P&G Takes Its First-Ever Urban Campaign to the Streets, SubwayLauren Coleman-Lochner
The No. 6 subway line, running through Manhattan and the Bronx, provides a crash course in coping with crowds and varying degrees of personal hygiene.
So it’s a logical venue for Procter & Gamble Co. to promote deodorant, toothpaste and air freshener in its first ad campaign focused on urban consumers. The marketing push, called New York Tough, is aimed specifically at residents of the biggest U.S. city, who can see the advertising on subway trains and hear it on local radio.
The ads, which began appearing in May, will be followed next week by an online series featuring new “Saturday Night Live” cast member Michael Che. He’ll interview New Yorkers on the challenges of living in the city. Sample observation: “If you’ve ever been on an uptown bus on a day like today when it’s hot and humid, you know what smell is.”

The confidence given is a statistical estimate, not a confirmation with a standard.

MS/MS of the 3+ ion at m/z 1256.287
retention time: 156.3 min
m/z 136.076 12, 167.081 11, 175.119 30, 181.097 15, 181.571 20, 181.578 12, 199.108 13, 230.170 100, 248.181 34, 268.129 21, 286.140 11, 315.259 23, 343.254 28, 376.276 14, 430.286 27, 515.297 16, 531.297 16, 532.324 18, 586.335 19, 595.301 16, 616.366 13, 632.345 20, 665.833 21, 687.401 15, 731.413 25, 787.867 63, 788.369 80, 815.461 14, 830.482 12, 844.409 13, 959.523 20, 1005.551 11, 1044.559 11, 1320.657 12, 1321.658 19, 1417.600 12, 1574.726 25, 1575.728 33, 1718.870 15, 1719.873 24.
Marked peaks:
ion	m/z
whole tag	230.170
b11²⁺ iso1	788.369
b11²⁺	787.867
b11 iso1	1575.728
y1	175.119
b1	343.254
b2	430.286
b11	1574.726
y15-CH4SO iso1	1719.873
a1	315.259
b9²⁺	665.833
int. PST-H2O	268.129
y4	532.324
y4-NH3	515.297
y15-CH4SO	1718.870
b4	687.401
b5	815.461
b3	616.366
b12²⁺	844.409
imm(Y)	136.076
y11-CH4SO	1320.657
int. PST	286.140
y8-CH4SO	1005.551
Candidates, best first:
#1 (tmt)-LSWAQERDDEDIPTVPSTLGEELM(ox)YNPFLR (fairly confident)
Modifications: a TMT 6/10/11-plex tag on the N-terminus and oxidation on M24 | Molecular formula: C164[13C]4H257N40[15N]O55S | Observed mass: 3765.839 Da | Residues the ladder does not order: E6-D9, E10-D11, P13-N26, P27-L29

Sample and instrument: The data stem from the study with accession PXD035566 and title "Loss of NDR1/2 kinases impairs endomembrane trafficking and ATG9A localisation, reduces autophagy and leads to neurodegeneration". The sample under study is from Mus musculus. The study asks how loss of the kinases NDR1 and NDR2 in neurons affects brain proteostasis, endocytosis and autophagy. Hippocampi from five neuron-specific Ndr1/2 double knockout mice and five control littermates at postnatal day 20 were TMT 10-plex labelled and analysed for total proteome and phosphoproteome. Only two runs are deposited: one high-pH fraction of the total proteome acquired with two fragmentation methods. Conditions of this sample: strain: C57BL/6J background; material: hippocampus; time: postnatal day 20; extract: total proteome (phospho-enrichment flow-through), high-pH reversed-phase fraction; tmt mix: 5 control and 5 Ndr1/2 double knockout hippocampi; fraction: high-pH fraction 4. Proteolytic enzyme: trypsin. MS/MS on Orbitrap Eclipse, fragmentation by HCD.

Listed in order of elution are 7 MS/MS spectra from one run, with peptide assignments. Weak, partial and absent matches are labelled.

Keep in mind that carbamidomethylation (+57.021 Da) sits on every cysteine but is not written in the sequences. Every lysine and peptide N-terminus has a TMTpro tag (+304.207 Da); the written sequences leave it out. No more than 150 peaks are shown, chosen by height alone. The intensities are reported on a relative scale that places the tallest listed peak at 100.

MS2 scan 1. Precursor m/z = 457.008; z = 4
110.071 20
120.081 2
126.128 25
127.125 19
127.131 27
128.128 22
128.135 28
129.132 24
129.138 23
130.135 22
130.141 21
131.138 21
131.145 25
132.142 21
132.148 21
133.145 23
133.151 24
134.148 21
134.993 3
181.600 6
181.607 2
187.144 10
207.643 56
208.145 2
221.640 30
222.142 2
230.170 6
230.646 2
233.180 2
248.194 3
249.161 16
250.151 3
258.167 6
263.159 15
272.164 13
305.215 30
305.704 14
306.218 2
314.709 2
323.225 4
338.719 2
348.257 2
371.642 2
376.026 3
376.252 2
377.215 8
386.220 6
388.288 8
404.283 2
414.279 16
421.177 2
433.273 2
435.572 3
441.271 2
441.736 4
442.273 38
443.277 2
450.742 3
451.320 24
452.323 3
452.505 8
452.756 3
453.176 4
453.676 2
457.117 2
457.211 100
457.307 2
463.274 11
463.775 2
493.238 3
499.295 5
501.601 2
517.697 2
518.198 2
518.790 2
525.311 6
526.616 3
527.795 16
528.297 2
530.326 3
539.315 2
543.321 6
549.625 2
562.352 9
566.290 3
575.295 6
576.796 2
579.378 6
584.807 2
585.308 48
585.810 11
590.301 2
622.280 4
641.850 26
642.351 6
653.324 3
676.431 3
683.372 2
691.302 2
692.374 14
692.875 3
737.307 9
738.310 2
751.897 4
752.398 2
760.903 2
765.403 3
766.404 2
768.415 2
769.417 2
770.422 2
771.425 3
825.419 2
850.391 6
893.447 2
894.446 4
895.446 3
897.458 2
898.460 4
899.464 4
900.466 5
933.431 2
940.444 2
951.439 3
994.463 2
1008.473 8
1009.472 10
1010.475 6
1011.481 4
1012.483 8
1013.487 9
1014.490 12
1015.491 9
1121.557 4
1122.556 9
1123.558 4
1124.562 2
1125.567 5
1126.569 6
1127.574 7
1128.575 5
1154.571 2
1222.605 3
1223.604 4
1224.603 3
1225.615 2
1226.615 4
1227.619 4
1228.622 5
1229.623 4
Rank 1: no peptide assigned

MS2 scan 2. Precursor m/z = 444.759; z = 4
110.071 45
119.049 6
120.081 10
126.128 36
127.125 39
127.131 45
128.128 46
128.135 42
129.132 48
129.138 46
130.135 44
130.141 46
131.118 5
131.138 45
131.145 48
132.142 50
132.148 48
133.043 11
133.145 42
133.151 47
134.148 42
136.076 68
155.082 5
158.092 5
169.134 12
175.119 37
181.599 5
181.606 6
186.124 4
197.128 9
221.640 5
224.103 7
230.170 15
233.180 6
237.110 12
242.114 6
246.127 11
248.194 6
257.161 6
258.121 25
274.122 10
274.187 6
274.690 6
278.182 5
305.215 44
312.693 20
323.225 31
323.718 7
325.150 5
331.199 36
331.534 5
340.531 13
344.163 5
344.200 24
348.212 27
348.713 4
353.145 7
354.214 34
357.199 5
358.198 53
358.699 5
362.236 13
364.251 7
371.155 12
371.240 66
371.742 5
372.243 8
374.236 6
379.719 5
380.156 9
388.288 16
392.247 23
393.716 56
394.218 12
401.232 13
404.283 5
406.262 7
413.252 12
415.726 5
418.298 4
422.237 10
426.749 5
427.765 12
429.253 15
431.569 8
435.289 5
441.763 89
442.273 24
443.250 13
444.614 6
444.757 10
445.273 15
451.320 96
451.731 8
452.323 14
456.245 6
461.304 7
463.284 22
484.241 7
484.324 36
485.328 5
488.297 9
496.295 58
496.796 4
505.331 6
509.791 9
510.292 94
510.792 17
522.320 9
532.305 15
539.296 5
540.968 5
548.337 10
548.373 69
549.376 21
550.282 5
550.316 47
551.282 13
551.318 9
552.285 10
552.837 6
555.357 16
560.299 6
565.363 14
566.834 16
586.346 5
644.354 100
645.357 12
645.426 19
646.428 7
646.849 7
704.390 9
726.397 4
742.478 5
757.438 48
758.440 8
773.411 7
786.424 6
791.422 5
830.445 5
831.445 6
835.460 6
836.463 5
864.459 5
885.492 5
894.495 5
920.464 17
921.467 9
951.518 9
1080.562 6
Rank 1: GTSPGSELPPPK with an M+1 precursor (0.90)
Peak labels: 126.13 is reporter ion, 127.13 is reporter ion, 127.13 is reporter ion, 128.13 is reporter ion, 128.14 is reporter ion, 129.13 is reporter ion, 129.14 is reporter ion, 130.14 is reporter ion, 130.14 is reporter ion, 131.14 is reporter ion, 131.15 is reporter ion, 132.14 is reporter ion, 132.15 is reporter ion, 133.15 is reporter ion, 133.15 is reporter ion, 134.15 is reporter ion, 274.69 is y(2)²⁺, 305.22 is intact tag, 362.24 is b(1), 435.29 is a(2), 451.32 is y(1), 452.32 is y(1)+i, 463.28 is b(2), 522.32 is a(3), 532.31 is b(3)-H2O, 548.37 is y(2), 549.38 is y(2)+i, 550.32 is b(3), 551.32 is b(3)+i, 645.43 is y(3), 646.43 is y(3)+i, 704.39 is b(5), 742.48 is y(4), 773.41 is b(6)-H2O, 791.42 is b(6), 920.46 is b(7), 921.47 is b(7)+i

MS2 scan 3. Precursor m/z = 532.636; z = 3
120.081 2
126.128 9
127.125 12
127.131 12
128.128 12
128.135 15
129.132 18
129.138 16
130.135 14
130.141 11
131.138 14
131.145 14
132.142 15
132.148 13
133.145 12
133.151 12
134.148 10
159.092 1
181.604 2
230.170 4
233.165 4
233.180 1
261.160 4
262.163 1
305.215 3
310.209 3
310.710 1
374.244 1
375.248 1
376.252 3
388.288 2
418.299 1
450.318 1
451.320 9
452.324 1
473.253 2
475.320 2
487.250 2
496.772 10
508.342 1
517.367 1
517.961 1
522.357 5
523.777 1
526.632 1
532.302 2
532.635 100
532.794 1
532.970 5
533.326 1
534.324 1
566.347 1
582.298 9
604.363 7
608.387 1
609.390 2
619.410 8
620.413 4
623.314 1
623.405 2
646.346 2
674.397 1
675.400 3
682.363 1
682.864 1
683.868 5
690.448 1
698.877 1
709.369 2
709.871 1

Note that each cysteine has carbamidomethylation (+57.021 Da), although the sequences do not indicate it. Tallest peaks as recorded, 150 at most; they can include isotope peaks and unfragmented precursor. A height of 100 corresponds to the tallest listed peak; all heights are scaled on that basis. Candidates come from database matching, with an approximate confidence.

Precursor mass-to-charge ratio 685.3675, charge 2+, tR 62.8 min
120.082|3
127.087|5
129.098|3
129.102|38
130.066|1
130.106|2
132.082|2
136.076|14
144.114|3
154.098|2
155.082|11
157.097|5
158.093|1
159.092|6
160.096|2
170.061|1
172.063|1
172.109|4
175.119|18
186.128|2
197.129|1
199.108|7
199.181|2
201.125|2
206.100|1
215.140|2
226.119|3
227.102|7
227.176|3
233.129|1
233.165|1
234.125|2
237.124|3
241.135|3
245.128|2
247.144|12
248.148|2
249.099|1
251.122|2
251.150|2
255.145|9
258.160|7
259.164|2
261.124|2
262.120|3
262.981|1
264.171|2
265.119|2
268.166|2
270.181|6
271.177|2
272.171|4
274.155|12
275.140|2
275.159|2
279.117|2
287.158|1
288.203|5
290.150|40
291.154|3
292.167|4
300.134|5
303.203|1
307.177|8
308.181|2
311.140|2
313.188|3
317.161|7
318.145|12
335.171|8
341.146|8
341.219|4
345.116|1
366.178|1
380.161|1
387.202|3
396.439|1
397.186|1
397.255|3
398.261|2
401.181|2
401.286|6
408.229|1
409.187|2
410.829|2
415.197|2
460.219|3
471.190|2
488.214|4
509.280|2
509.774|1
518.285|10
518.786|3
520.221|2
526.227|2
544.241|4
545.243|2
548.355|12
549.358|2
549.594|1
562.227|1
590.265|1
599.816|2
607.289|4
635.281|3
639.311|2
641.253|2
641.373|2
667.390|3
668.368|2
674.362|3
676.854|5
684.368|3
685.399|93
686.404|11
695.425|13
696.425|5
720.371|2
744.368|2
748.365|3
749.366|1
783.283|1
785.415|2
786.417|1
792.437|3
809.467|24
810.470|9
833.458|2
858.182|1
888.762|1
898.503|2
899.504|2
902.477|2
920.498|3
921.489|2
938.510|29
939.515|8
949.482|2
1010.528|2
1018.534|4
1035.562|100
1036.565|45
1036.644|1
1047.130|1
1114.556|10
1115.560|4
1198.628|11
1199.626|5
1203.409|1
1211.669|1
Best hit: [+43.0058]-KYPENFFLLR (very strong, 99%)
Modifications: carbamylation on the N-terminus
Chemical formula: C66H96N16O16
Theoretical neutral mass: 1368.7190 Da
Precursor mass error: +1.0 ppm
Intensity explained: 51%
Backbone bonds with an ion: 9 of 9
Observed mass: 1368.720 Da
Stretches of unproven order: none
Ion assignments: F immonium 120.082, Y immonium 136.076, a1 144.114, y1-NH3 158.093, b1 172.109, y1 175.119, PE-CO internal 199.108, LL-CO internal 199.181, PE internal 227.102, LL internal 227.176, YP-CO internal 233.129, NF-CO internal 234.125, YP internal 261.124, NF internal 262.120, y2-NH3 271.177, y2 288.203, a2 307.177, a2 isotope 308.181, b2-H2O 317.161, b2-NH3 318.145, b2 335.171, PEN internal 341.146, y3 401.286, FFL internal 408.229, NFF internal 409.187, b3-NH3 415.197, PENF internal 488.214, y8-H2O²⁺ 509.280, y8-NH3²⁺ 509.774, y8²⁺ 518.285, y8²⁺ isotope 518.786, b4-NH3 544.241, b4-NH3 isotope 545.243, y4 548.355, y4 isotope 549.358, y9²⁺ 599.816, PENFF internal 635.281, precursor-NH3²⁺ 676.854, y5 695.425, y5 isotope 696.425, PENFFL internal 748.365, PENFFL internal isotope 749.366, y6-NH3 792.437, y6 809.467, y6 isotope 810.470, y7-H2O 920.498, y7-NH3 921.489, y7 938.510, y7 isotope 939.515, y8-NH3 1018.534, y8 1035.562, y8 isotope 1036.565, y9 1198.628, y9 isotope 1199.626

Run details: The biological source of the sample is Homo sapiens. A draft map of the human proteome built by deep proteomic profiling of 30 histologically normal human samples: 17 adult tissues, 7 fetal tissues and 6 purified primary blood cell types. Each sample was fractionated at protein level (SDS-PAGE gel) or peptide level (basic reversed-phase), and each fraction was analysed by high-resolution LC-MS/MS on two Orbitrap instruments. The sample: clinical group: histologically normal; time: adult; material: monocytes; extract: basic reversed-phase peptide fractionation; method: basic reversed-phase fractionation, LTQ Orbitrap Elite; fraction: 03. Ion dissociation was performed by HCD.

The campaign is a departure for P&G, the maker of Bounty paper towels and Tide detergent, whose ads frequently feature suburban moms. With the industry suffering from sluggish growth, consumer-products companies are under increasing pressure to broaden their appeal. Singles also make up more than half the adult population now, according to the Bureau of Labor Statistics. That means traditional moms aren’t making as many buying decisions.
P&G is counting on slogans such as “Garlicky pizza breath is tough. Crest is tougher” to keep its products top-of-mind when New Yorkers have their special moments -- like armpits in the face on the crosstown local.
“New Yorkers have little struggles every day in the city, and they add up,” said Mark Jeffreys, an associate brand director for the Cincinnati-based company.
Much of the campaign is aimed squarely at the group many consider the quintessential New Yorker: the young, single apartment dweller. As part of the push, P&G sponsored a comedy night hosted by Marlon Wayans. There’s also a Twitter component that uses the hashtag #NYTough and a sponsored post on BuzzFeed featuring “13 Smells That Every New Yorker Is Way Too Familiar With.” (No. 1: “Mysterious odor left behind by the previous renter.”)
The campaign encompasses Secret, Bounty, Crest, Tide and Febreze and Head & Shoulders brands and doesn’t have an end date, Jeffreys said.
“We’re not done in New York,” he said.